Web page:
Roller: It is difficult to zero in on just one. The instant thought that comes to mind is anything Austin Dillon and Richard Childress Racing have brought to the track. RCR takes the most time and puts the most care into its throwback paint schemes, especially on the No. 3 car. Plus its sponsors buy into, too, which I wish more sponsors did. As honorable mentions, any team that gets the actual sponsor for the paint scheme they are throwing back to will always get five stars from me.
Glover: It would be easier to throw a bunch of ideas in a hat and draw one out. The soda throwbacks have always been cool with Mello Yello, Coca-Cola, Crush and Dr. Pepper. If I had to choose one, Tony Stewart‘s 2016 Coca-Cola throwback to Bobby Allison was spot on and absolutely magnificent under the lights. They matched the sponsor and colors up, and they also changed the number font. I have to give this year’s honorable mention to Corey LaJoie‘s Zerex throwback to Alan Kulwicki. Spire Motorsports did a great job replicating Kulwicki’s scheme.
Denny Hamlin and Kevin Harvick are the only active drivers with multiple Cup wins at Darlington, but both are winless in 2021. Who would you bet on: Harvick, Hamlin or the field?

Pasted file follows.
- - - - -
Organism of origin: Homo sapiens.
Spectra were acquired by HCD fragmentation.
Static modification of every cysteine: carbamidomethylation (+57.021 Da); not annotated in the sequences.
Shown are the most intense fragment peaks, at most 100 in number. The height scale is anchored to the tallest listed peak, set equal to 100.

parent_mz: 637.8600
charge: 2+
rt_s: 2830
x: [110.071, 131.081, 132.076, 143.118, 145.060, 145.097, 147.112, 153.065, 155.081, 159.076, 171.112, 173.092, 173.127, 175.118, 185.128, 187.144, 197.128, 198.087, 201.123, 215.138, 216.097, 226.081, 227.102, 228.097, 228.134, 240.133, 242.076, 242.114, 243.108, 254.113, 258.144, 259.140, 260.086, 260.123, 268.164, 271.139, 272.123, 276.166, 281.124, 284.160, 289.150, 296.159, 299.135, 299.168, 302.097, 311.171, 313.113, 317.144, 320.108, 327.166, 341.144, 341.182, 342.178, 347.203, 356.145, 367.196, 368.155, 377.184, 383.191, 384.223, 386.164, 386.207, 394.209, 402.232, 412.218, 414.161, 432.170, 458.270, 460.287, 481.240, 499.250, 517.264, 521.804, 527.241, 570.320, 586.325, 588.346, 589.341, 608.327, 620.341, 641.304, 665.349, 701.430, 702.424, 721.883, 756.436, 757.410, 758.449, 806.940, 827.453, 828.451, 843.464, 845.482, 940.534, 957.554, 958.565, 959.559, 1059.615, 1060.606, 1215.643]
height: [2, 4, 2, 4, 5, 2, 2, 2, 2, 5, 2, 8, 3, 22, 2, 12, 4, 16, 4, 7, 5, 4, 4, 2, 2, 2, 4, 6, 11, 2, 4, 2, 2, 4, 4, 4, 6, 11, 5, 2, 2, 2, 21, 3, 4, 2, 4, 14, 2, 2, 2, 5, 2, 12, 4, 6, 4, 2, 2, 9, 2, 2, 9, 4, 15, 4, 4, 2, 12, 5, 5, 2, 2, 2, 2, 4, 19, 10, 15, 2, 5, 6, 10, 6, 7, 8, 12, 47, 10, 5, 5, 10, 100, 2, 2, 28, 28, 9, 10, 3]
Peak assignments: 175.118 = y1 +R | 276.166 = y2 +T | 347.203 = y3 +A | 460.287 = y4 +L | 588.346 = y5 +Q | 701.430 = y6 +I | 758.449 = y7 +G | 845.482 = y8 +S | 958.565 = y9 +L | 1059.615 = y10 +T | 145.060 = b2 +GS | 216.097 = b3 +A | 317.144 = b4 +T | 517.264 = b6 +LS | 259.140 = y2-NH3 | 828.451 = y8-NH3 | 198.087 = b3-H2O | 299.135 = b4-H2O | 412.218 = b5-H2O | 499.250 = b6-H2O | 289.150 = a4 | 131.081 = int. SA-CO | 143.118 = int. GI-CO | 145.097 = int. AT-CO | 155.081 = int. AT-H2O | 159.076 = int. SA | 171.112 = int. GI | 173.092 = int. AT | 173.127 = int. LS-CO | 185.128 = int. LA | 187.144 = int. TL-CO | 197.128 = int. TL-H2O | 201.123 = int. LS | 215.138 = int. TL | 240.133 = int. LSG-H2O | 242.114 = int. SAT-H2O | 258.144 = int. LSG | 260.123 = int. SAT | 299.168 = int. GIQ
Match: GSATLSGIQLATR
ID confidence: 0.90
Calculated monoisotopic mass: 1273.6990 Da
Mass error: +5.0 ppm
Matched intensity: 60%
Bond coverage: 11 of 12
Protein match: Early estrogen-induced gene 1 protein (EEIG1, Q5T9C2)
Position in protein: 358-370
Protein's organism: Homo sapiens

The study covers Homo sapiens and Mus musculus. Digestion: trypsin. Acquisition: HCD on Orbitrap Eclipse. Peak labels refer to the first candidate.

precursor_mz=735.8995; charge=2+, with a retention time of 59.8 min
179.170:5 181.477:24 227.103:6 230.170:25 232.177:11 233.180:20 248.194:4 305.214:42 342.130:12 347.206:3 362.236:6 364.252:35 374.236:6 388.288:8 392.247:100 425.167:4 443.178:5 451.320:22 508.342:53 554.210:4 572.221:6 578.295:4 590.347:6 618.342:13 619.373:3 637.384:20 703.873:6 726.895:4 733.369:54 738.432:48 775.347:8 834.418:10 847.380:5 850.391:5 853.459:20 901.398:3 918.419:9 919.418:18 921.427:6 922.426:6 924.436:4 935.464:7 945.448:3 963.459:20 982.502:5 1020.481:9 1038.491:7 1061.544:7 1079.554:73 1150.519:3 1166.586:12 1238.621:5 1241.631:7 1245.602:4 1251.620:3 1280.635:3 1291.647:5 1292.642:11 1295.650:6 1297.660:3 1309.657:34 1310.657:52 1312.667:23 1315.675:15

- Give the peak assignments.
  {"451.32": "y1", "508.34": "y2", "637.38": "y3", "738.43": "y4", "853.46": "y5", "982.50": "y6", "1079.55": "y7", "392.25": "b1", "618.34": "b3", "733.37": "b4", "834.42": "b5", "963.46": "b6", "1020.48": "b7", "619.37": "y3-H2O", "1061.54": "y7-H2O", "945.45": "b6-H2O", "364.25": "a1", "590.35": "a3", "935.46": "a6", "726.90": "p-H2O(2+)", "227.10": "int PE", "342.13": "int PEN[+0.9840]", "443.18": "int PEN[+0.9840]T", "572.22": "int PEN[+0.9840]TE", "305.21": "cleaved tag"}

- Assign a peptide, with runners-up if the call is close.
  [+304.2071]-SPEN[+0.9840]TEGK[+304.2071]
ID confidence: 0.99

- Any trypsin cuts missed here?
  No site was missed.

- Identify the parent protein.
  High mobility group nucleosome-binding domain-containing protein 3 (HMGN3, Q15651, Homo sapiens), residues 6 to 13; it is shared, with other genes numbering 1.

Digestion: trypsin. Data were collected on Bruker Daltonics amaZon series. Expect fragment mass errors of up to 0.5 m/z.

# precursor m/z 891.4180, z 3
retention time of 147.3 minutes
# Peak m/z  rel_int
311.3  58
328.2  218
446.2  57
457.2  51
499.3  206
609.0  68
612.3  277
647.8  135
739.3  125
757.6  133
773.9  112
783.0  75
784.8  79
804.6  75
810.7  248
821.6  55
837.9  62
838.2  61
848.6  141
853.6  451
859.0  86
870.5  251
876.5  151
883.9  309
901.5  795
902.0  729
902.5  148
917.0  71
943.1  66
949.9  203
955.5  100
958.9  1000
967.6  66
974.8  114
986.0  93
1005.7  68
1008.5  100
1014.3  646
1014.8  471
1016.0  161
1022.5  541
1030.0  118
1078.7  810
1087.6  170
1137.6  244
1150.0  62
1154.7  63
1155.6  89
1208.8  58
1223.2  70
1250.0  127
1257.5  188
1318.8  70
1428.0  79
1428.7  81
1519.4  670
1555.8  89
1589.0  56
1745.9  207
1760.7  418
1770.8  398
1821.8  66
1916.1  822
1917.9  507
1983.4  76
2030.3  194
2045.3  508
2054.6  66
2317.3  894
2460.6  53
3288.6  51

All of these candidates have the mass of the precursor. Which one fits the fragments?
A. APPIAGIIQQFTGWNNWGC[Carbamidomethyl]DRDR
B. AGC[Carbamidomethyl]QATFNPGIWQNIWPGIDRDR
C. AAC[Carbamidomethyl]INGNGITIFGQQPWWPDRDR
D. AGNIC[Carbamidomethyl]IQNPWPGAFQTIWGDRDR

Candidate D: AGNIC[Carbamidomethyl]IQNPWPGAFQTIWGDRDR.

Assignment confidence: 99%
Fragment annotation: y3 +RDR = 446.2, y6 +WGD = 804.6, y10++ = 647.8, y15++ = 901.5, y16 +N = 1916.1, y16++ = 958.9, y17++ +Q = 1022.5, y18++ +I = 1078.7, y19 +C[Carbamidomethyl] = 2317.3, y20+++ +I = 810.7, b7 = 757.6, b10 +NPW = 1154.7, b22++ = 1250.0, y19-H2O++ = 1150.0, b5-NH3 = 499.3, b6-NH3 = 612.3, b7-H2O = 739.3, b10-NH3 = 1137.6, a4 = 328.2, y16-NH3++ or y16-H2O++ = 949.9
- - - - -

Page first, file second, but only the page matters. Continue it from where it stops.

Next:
Roller: That’s easy: Denny Hamlin. He has been Mr. Consistent this season and has only bobbled a few times, and he is always a factor at Darlington. Kevin Harvick and Stewart-Haas Racing are missing what it takes to run in the top five week in and week out. The field is difficult to pass on, but I think Hamlin gets the job done this weekend at Darlington.
Hopkins: I find it funny how the two drivers that practically dominated the 2020 season are still winless almost a third into 2021. Harvick has shown a little speed in the last couple of weeks with two top fives but has overall had a rough start to the year. Within the first 11 races, Harvick has led 29 laps in 2021. In 2020, he had led 542 by this point in the season. In addition, it’s been a rough start for not just Harvick, but all of SHR in 2021. On the other hand, Hamlin has been consistent the whole year and has been oh-so-close on so many occasions, including last weekend. Plus, there are clearly no problems with Joe Gibbs Racing. All three of his teammates — surprisingly — have wins before their FedEx-sponsored counterpart. It has to be Hamlin. Even against the field, he is long overdue.